SembCorp Marine Ltd (SGX: S51) has had a tough two year streak, to say the least. The rig builder has seen its shares shrink by over 50% since the start of 2015. In 2015, lower oil prices has led to lower sales and higher losses for the company. On top of that, SembCorp Marine has to deal with the bankruptcy of its major customer, Sete Brasil. In the latest quarter, there was more bad news. Another customer, Perisai, declared its
SembCorp Marine Ltd (SGX: S51) has had a tough two year streak, to say the least.
The rig builder has seen its shares shrink by over 50% since the start of 2015. In 2015, lower oil prices has led to lower sales and higher losses for the company. On top of that, SembCorp Marine has to deal with the bankruptcy of its major customer, Sete Brasil.
In the latest quarter, there was more bad news. Another customer, Perisai, declared its insolvency . The delivery of the rigs to Perisai will likely be on hold. Elsewhere, another troubled customer, Oro Negro, had three rigs deferred. All these made SembCorp Marine reported another loss-making quarter.
As investors, we should try our best to look at both sides of the coin. As we look through the wreckage, there might be one of bright spot.
Hello, free cash flow
SembCorp Marine’s free cash flow has steadily deteriorated over the past few years. The graph below gives a summary of its operating cash flow, capital expenditure and free cash flow in the past ten years.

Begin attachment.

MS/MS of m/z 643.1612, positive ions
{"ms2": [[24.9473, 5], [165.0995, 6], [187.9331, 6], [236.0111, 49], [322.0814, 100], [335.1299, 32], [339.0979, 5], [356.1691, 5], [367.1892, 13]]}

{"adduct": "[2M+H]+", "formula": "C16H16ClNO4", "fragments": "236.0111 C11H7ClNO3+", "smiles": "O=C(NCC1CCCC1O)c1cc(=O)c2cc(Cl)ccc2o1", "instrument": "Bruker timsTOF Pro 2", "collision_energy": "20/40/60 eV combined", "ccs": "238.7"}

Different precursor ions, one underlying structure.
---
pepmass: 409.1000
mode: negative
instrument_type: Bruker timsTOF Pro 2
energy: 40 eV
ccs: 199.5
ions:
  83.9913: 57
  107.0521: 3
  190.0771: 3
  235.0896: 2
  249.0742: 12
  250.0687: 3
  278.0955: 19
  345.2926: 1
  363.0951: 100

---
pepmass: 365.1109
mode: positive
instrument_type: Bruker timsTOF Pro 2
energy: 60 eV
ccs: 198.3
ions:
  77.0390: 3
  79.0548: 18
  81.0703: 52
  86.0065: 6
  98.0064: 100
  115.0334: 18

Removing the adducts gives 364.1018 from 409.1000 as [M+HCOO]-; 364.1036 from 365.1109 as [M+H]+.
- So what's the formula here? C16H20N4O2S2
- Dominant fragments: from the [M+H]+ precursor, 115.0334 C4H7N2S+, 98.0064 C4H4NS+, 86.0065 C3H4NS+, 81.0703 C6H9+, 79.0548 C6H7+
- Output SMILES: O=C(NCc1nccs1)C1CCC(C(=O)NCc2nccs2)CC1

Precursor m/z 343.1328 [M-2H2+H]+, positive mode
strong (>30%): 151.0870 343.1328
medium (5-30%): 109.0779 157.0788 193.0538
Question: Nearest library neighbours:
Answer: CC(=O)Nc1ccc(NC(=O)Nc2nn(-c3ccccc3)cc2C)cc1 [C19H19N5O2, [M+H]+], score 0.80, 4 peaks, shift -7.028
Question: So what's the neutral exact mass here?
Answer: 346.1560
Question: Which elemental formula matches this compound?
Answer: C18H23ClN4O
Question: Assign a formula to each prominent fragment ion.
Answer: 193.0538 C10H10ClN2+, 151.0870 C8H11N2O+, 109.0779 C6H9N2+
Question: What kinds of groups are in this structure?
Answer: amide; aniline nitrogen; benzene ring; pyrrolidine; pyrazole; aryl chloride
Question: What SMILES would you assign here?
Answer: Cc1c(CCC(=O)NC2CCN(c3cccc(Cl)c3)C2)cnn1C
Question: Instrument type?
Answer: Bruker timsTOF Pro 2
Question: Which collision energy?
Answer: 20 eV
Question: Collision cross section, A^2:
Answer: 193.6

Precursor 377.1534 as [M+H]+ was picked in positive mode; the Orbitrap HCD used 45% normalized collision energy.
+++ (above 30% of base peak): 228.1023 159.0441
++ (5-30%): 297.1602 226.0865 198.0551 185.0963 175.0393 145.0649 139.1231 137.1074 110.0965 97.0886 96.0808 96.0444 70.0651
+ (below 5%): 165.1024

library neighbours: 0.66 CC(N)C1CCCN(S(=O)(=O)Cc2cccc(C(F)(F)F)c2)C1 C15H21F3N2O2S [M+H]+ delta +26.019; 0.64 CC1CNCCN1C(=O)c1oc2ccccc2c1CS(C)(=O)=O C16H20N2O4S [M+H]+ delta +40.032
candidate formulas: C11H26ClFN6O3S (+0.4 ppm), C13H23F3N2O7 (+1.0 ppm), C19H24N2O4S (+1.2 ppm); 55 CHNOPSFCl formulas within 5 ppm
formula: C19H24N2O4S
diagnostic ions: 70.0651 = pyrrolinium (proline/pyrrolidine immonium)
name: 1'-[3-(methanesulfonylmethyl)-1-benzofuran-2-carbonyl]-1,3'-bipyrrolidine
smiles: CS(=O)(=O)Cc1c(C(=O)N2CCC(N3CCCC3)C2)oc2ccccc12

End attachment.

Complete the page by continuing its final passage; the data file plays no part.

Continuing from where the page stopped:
Source: S&P Global Market Intelligence
The fall in the free cash flow has been down to two main factors. Firstly, operating cash flow has fallen into negative territory in the past two years. Meanwhile, capital expenditure has also risen, exacerbating the free cash flow situation. The negative number may have had an impact; SembCorp Marine cut dividend in 2015.
However, in the latest quarter, SembCorp Marine reported a positive free cash flow.
Earlier this year , SembCorp Marine chief executive Wong Weng Sun said that working capital in the current year will be lower. He said back then:
“We believe that our working capital needs have peaked, and we expect to see a reduction this year.”
For the latest quarter, changes in working capital amounted to a $726 million gain. This, in turn, has led to higher cash flow from operations. Sembcorp Marine brought in net cash flow from operations of $765 million and clocked $83 million in capital expenditure. This gave Sembcorp Marine positive free cash flow of $682 million.
As a result, the rig builder’s balance sheet also improved compared to the previous quarter. As of 30 September 2016, the company has $1.5 billion in cash and equivalents and $4.1 billion in borrowings.
To be sure, SembCorp Marine still has a lot of hurdles in front of it. But having free cash flow is a step in the right direction. We will have to check in again in the next quarter to see whether the positive free cash flow continues into the coming quarters.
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The information provided is for general information purposes only and is not intended to be personalised investment or financial advice. Motley Fool Singapore contributor Chin Hui Leong doesn’t own shares in any companies mentioned.